If you’re someone who stays on top of your accounts and checks them every day, then it’s probably not worth the money to get overdraft protection.
On the other hand, you’re more laid back with your finances then those overdraft protection fees might be worth the cost.
With these banks, if you overdraft on your checking account, they will be able to use your credit card or savings account to pay for those additional charges.
With most banks, they will offer this feature at no additional cost.
Another way you can skip the overdraft protection fees and still avoid the fees is to set up alerts on your account. Every bank has an app or alert system you can use.
You can set up alerts on your account in case they drop below a certain amount. You can set them up to email you or text you.
This is one of the easiest and simplest ways you can ensure you don’t overdraft your account and have to pay those massive fees every time you swipe your card.
Bank Overdraft Rules
About 10 years ago, banks automatically enrolled members in overdraft protection. Now, though, consumers will have to agree to opt-in to such overdraft programs, at least as far as debit cards are concerned.
This means that if you do not explicitly accept the idea that banks can let transactions go through (and charge you a fee), you will be cut off if you don’t have enough money in your account to cover a purchase.
Your transaction will be denied, and you will either have to pay with another card or cash or reduce the amount of your order.
If banks let debit card transactions go through, and you have not opted in, then they cannot charge you overdraft fees.
When you open a new account, you will have to indicate whether you want to use overdraft protection.
For those with existing accounts, be on the lookout for information about the new overdraft rules.
Financial institutions are being required to notify you of the changes, and ask if you want to opt in.
As you might imagine, financial institutions are doing their best to convince you that you “need” this “protection”, playing up the convenience of being able to continue buying things even though you don’t actually have the money in your account.
These rules also apply to ATM transactions. If you do not opt in for standard overdraft protection, you will not be able to use the ATM to overdraw your account.
It is worth noting that if you do opt in, and agree to these standard overdraft practices, you can cancel at any time. You can also choose to opt in later if you decide that the convenience is worth the high price.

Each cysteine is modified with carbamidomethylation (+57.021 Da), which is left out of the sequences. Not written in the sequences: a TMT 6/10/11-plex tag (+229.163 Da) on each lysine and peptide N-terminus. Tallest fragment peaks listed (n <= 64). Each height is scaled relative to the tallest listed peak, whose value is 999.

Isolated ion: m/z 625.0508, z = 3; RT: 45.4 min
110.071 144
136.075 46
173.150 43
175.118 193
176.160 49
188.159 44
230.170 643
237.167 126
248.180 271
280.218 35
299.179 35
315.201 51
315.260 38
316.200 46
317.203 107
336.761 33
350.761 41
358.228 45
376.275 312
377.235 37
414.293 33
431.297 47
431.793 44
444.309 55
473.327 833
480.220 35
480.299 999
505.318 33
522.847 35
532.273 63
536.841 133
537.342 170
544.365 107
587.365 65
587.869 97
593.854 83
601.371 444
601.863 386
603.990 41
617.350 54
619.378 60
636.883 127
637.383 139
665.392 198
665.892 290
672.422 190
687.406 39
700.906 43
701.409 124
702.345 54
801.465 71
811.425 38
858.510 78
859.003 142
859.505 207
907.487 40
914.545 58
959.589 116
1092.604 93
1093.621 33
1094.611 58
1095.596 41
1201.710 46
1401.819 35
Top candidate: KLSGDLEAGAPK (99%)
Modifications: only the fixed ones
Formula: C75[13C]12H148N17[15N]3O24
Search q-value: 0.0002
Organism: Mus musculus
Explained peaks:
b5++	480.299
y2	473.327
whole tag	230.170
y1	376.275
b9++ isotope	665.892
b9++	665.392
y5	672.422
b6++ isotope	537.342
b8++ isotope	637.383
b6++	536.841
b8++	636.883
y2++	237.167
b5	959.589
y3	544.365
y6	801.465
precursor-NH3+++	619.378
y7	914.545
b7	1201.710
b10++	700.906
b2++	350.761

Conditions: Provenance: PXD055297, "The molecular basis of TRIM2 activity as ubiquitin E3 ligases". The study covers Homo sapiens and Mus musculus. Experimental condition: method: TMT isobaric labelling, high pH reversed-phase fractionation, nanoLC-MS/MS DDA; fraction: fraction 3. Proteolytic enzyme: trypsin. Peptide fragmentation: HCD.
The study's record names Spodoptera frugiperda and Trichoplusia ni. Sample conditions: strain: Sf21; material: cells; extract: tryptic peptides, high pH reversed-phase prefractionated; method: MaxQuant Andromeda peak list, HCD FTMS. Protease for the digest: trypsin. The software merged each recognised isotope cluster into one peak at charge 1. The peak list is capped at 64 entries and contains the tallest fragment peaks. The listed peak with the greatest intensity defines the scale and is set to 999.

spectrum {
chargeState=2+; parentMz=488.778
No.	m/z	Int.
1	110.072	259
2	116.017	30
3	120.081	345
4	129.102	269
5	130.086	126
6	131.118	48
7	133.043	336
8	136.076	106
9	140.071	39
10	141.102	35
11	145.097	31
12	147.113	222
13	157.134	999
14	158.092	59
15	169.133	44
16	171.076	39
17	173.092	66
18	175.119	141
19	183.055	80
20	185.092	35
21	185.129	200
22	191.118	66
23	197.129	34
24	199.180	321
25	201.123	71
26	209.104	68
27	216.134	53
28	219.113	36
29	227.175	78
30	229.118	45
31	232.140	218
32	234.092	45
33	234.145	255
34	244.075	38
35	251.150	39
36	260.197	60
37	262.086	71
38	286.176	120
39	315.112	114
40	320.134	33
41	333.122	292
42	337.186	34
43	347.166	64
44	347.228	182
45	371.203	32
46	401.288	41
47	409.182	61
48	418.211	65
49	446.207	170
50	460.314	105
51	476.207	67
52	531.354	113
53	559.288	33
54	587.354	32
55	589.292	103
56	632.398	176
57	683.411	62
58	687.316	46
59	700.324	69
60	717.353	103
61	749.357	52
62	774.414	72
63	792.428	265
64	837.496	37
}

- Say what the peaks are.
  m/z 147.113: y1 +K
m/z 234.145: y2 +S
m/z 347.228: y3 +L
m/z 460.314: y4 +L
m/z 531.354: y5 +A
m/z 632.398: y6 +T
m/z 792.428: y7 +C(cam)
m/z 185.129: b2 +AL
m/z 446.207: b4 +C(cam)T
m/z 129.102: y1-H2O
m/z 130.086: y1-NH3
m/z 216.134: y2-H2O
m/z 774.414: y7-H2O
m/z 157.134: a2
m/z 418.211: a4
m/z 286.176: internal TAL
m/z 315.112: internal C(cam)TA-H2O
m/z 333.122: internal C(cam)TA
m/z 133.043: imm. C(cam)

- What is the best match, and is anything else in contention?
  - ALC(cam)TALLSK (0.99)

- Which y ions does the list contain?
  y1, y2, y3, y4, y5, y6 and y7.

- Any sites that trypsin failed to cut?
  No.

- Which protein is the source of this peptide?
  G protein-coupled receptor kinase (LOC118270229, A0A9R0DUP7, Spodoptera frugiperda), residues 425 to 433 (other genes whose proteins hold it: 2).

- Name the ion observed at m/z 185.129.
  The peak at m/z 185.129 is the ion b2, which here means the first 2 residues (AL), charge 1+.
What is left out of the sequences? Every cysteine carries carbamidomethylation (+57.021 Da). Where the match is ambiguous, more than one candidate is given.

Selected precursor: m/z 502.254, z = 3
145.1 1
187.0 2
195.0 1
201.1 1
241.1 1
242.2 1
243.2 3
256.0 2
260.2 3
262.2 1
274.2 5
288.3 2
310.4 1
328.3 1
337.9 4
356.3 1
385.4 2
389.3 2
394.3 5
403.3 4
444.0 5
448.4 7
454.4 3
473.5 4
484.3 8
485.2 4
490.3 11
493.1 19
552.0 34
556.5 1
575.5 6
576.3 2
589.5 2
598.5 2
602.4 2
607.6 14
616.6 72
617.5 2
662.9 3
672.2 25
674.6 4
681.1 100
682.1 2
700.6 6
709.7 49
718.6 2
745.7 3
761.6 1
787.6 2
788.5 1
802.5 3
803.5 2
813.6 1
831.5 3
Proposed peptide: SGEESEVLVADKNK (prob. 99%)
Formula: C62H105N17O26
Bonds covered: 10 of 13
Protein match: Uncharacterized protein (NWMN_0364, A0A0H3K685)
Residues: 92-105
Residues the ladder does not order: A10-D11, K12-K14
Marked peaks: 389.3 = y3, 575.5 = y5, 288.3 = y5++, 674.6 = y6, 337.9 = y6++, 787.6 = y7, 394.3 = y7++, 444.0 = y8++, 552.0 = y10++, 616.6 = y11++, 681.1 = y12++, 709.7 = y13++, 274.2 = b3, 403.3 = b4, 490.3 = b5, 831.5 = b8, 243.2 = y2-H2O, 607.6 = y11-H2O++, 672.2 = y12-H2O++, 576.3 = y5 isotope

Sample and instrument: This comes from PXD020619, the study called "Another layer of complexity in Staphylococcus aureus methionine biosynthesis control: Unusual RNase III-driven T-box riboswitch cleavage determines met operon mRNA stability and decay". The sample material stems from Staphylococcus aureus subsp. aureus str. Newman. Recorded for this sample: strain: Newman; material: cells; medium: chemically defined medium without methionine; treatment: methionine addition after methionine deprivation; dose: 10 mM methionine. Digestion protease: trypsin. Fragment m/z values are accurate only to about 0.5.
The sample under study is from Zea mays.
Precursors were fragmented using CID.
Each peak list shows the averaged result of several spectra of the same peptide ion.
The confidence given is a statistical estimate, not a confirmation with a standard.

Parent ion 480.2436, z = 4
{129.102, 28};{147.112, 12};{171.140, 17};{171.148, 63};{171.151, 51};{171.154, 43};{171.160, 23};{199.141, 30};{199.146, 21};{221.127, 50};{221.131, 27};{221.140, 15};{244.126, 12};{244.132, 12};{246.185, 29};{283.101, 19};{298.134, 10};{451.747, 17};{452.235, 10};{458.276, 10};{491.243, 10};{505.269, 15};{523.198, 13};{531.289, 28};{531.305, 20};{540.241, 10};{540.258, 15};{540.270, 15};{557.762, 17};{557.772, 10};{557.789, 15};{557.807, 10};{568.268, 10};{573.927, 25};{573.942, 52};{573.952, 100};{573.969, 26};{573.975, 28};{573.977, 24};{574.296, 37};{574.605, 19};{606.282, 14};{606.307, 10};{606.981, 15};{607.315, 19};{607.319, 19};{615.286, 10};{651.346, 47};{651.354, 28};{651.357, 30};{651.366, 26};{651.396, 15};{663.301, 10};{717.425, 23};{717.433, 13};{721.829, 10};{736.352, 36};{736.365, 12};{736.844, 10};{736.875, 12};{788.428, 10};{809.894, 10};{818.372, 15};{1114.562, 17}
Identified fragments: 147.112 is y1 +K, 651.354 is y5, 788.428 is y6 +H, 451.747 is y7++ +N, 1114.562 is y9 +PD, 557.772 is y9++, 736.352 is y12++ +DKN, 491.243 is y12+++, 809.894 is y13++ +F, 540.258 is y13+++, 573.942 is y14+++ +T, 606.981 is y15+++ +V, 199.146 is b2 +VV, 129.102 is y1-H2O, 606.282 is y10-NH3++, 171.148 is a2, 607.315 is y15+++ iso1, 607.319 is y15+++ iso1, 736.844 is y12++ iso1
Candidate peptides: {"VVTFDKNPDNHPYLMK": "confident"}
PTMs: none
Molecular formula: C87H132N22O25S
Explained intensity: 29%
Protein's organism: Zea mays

This is a good time to re-evaluate your money management and spending practices and consider keeping better track of your accounts so that you do not spend more than you have in your account.
Banks Can Still Collect Some Overdraft Fees
While these rules will affect your debit card purchases, there are still ways for financial institutions to collect fees on overdrafts.
You may not opt in for overdraft protection, but it important to note that the new rules do not apply to checks that you write, or to ACH billing.
This means that your checks and automatic billing arrangements can still come with overdraft charges, rather than being denied, even if you choose not to accept standard overdraft protection.
If you want to cancel overdraft practices on automatic billing and checks, you will have to speak with your bank specifically about their practices.
However, banks are under no obligation to deny automatic billing transactions or checks that will overdraw your account.
Is Overdraft Protection Right for You?
Many would argue that you should never need overdraft protection, as long as you live within your means and keep tabs on your spending.
For those who habitually engage in overdrawing their accounts, it might actually be best not to opt in. This could be a chance to let tough love force a change in spending habits.
For those who rarely overdraw their accounts, though, opting in might not be such a bad thing. It can protect you against mistakes, or the occasional month when your cash flow is a little off.
However, it is important to avoid letting overdrawing your account a regular occurrence.
Evaluate your situation individually, and decide whether or not overdraft protection of this nature would help keep your finances moving smoothly.
What do you think? Is overdraft protection worth it?